Business Essays - Foreign Investment Business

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Foreign Investment Business

1. With reference to the Merrill Lynch (ML) case study, provide one example which clearly illustrates a link between topics or concepts drawn from at least two pre-requisite modules.

In the past 20 years have a marked increase in both the flow and stock of Foreign Direct Investment (FDI) in the world economy (Hill 2005). However, there is an unfavorable business environment for Merrill Lynch (ML) FDI in Far East, due to the regional conflicts and trade barriers (excessive tariff and trade sanction). Political retaliation and instability are the major causes for the unstable business environment.

Therefore, ML invested substantial financial resources in building up its first mover advantage for future before other global competitors. ML’s acquisition plan is directly link between the Strategic Management (SM) and International Business (IB). Because in SM, it discussing about the advantages and disadvantages of acquisitions and in IB, it discuss about the Pros and Cons and reason for failure of acquisition and in IB.

For the multinational firm, acquiring a firm from another country might include other strategic benefits besides profit, such as improving geographical coverage or strengthening the firm’s position in important countries (Cullen and Parboteeah 2005). Originally as by Cullen and Parboteeah, ML also wanted to strengthen its firm’s position by making diversification in many companies all over the world. But merger and acquisition is the difficult in merging two different organizations with different national cultures and ways of doing things (Boddy 2004).

ML began its expansion by acquiring Smith New court and Mercury Asset Management (UK) and Midland Walwyn (Canada). However, in 1980, ML entered the Japan market. At first, they faced cultural and language barriers and also the strict regulations of the country made ML failure. Further more, in early 1990s; ML saw the collapse of communism and the opening of Polish market as an opportunity. In IB, it points out while ML was seeking to enter Polish market; it was confronting a circumstance where there were existences of well-established enterprises and where other global competitors were also interested in establishing a presence (Hill and Jones 2004).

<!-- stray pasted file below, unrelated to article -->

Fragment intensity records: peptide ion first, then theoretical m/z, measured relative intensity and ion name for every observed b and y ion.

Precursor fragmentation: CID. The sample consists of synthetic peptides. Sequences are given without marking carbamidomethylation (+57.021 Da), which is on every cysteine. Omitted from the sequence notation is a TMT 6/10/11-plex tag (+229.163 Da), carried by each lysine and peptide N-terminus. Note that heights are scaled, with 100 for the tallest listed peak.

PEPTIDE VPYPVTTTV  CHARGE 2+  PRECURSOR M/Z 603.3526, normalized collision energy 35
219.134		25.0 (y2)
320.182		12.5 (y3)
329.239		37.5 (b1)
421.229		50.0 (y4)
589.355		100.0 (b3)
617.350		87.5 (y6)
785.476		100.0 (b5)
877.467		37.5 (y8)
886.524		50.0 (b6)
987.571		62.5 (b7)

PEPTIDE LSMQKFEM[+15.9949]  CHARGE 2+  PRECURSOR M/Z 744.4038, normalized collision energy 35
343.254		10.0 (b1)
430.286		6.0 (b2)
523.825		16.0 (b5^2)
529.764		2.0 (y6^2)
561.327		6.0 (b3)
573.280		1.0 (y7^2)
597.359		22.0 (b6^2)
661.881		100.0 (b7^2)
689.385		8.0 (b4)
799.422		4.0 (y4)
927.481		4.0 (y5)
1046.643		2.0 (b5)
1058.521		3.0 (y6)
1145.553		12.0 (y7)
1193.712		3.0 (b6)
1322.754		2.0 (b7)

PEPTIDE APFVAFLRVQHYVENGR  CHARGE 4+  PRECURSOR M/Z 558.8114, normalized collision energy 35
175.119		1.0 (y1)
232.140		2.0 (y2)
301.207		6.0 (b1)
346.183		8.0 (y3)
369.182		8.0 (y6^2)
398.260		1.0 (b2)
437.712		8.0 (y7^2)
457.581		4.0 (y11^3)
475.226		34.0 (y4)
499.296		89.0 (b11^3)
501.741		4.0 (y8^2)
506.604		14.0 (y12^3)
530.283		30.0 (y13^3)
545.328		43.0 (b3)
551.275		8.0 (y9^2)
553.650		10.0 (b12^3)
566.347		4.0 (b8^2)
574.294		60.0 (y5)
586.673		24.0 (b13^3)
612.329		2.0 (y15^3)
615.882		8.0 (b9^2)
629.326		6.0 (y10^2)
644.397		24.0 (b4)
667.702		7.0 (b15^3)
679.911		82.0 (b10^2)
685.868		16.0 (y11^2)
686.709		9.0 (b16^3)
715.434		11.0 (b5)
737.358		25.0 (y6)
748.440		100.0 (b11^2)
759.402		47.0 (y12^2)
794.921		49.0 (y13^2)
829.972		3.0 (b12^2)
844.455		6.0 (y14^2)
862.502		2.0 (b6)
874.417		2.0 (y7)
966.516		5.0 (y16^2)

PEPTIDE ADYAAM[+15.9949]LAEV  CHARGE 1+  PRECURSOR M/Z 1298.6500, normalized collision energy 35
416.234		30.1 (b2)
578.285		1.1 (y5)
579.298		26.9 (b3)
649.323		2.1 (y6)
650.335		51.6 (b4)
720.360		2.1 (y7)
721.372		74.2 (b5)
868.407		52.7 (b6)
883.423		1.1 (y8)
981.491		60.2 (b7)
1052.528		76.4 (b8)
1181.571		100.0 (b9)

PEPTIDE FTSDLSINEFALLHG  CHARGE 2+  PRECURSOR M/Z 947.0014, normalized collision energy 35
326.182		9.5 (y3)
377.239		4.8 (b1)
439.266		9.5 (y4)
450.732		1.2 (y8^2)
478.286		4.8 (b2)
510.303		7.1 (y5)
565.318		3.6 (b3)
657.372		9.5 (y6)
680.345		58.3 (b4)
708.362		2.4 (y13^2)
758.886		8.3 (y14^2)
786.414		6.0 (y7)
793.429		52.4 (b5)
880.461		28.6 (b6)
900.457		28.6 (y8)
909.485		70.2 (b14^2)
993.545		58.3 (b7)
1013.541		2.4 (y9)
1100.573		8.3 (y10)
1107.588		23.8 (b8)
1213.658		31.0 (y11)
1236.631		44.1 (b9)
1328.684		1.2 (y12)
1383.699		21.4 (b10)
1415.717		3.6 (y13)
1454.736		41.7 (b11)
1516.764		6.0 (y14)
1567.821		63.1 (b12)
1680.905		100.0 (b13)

As in SM, it defines about the entry advantage. Therefore, ML took advantage of this opportunity and entered Japanese market again through acquiring Yamachi, the country’s oldest and fourth-largest brokerage who already got bankrupt in 1997 (Hill 2004). This is because a green-field venture may be too slow to establish a great presence in the market and acquisition has solved this issue with a less risky way (Scarborough and Zimmerer 2003).

Moreover, Merger and Acquisitions provides a speedy access to other propriety assets when compared with the Greenfield investments starting business from the scratch (Cullen and Parboteeah 2005). In the SM it explains benefits by ML’s cooperation with the Yamachi had helped both parties in term of complementation in skills, assets, and culture adaptation, but ML was having a marketing and management blunder in Japan (Hill and Jones 2004).

A slow organizational change is likely to result in less uncertainty and resistance, thus ML pursued a strategy of evolution rather than revolution on previous Yamaichi’s human resource and operation by retaining the top management and carefully customizing the product line to adapt local opportunities.

The acquisition was also induced by the existence of parenting opportunity and advantage as ML can increase the efficiency of the company by transferring capital, technology, and management skills (Collis and Montgomery, 2005). Besides the benefits of acquisition there also have some drawbacks like lack of cultural knowledge about a country would cause a multinational firm face failure (Hill 2005). Therefore, ML put heavy efforts on its marketing and cultural background in trying to enhance its market share on the expenses of other market players, but still there is an intense rivalry in Polish market.

2. Does it make sense for ML to focus its growth efforts on Japanese markets?

First, in order to enter one country, one business firm must take into account of local legislation, cultural and religious practices (Hill 2003). Although ML faced many risks such as economical and cultural risks at the beginning but it makes sense for the ML to focus it growth efforts on Japanese markets at last. This is supported by the statement that the first movers are often makes mistakes while in the entry into other business (Rob 2006).

At the start ML faced Economic risk such as Japanese Government put rules and regulations for the foreign outsiders company to enter Japan. Hence ML couldn’t enter at that time and also Japan prohibited the bond selling by foreigners. Afterwards, ML tried the second attempt and sees the strength of Japanese market and it started learning about the big market. Furthermore, the people had invested money in the mutual funds only 3%, so ML wants to cover the remaining 97% of the people population in the Japanese market by its products and services.

This shows that people in Japanese are more conservative in the money matters. Besides that, the personal savings of people were 1,200 trillion yen ($8.63 trillion), in these most of the people were invested their money in the banking industry where they can get very low – interest money in return (Morse 1998). Thus, ML observes the market of Japanese is very big and money flow in the country is very high. This overflow source of global money into yen is largely due to increasing demand for Asian securities, especially Japanese stocks, at the expense of U.S. assets (CNNmoney 1999).